The power went out here briefly early this morning, one of those things where the lights go on and off and on and off for several seconds, before coming back on. However, when I decided to go back on the computer, I noticed that the modem's "LAN" indicator was off, which meant I couldn't connect to the internet at all. It looks like the problem was eventually solved by disconnecting the cable from the router end of the router/modem connection. -- I had tried connecting the other end of that cable, which didn't seem to solve the problem, go figure. But, it's the second time in a couple of weeks I've had a bit of a problem with the modem, so I'm worried that it might be going bad the way the previous modem did back in August of 2010 (note the gap of a week or so in posting). In that case, though, I was getting repeated temporary disconnects of a few seconds or so while the modem was dying, so I don't think I'm having the same problem. At any rate, I hope it was just a burp and nothing more.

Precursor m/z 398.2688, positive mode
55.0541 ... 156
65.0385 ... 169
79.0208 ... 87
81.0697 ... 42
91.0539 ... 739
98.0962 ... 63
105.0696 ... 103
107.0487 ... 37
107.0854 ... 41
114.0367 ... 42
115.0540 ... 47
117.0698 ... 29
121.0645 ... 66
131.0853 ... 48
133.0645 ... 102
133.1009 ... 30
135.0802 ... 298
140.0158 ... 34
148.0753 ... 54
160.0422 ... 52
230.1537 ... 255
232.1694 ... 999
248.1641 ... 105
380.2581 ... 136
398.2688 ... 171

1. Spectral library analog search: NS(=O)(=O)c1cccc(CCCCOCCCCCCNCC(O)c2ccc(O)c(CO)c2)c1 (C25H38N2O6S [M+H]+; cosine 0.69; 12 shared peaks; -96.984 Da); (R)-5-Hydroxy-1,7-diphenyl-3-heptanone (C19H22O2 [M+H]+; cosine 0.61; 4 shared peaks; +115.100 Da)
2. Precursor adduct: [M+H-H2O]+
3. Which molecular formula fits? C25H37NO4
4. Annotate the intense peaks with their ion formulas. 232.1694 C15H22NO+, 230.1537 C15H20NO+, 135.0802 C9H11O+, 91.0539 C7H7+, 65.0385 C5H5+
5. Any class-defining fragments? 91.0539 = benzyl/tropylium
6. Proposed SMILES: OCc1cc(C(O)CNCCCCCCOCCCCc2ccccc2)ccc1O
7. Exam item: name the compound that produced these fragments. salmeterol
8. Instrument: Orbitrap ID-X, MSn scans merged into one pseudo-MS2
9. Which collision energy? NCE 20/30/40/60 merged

Wednesday, October 22, 2014

Bollywood in Prague

From my RSS feed yesterday came the following reasonably interesting story: Childhood one of main themes at this year’s Bollywood film festival


This Wednesday, the annual Bollywood festival of Indian film gets underway in Prague. Now in its 12th year, the festival offers a selection of classical as well as contemporary movies from India and Pakistan, along with a rich accompanying programme. The subtitle of this year’s event is “Children of Bollywood.” I spoke to Radim Špaček, one of the festival’s organizers, and first asked him about the choice of the main theme:

As always with the reports from Radio Prague, the linnk above is to a transcript of the story. There's also an embedded audio player, as well as a direct link to the MP3, which wuns about 3:43, and if it's 64kbit/sec like all the other Radio Prague stories I've mentioned, should be about 1.7 MB. (I download and listen to the emtire program via the RSS feed; this story appeared at the end of the "current affairs" section and I wasn't certain if the individual current affairs stories were available for download.